My mother – ever the unwitting comedian – calls them ‘internments’. With over 1 million 16-24 year-olds currently unemployed in the UK, and many more still desperately seeking a full-time graduate role, willing interns are thick on the ground. How can you ensure that you survive and thrive?
At a recent pirate party, I met a girl who now works in artists’ rights, but previously spent over a year interning unpaid with various television and film companies. She recalls with perfect clarity the moment when she realised it wasn’t going to lead anywhere: when having followed all the advice about using your initiative, making yourself ‘indispensable’ and blithely fetching coffee, lunch and her boss’s dry-cleaning, he placed his change jar on her desk and asked her to count the hundreds of one and two pence coins, so that he could take it to the bank. I reiterate, this was for an unpaid position.
Yes, there are definitely times when the best course of action is to take off your heels, slip the pumps from your tote bag (tip #1) and run as fast as you can in the opposite direction. Most of the time though there are techniques and guidelines you can follow to ensure you get the most out of your internship.
When I finished my undergraduate degree I took a paid intern role at a well-known film company where I worked in the Acquisitions department. I got to read scripts and watch films all day and write what I thought of them – best job ever! I worked hard, made a great impression and then… left. As I hadn’t taken a gap year or really travelled anywhere I decided to take some time out to live in Central America and work on my Spanish language skills. I therefore didn’t ask my employers for any references or recommendations, and I didn’t stay in touch with my boss. When I returned to the UK six months later with a tan that turned out to be mostly dirt and a flawless Nicaraguan accent that no native Spaniard will ever understand, I realised this was a mistake.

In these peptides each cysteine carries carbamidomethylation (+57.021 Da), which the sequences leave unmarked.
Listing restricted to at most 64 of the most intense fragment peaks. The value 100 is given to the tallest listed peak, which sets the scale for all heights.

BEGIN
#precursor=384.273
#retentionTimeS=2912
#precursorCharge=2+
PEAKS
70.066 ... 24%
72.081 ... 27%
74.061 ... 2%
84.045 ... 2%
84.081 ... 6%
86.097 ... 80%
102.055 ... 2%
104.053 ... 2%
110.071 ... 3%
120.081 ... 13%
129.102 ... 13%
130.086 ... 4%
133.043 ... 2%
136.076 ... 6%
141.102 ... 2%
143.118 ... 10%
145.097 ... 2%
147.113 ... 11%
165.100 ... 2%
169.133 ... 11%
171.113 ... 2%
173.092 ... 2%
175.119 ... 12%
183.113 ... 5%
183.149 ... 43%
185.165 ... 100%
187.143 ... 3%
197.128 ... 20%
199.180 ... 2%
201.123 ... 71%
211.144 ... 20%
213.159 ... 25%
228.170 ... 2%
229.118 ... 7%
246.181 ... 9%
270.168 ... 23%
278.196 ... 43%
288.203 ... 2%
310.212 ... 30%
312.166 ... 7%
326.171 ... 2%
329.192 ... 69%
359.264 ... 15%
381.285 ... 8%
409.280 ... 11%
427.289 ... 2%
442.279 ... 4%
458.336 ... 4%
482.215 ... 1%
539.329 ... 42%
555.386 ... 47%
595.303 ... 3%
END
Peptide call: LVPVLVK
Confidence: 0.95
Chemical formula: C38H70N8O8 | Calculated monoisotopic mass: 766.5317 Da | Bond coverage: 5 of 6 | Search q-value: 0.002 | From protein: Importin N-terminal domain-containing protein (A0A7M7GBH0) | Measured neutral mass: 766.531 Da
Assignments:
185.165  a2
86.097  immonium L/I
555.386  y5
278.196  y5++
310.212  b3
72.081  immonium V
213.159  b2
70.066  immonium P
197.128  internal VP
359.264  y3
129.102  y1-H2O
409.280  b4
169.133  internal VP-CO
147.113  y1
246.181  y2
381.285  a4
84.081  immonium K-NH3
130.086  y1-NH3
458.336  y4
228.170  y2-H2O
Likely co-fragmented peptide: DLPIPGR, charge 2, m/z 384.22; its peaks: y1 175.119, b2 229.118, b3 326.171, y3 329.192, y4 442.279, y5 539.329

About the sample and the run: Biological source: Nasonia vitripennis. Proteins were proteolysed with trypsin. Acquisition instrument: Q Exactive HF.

In lieu of a contract (or in some cases, a wage) you really need to take personal responsibility for making sure your experience is valuable in the long term. Reasonable expectations are
– Ask for a career mentor in the area in which you see yourself working.
– Insist on an exit interview summarising your strengths and weaknesses and areas for improvement. This can be difficult in a busy environment but push for it and it will probably leave them with a positive impression of you as a driven, career-orientated individual.
– Try to pick up some names of contacts which you can approach for future job opportunities and even ask if they know anywhere hiring. It’s a mistake to think that if your boss or supervisor is pleased with your work they’ll go out of their way to try and help you out – they’re busy people and you’re one in a long line of office ghosts who have traipsed the corridors in identical Zara office attire and oversized glasses. Ensure you make clear you are looking for work and would appreciate any help they can give you.
– Ask for a written recommendation from your line manager before you leave. Otherwise you’ll end up having to contact HR, who won’t do anything beyond confirming the length of your tenure (if you’re lucky).
Are we a generation afraid to network? Next time Alan and I ponder the difficulties of ‘building contacts’…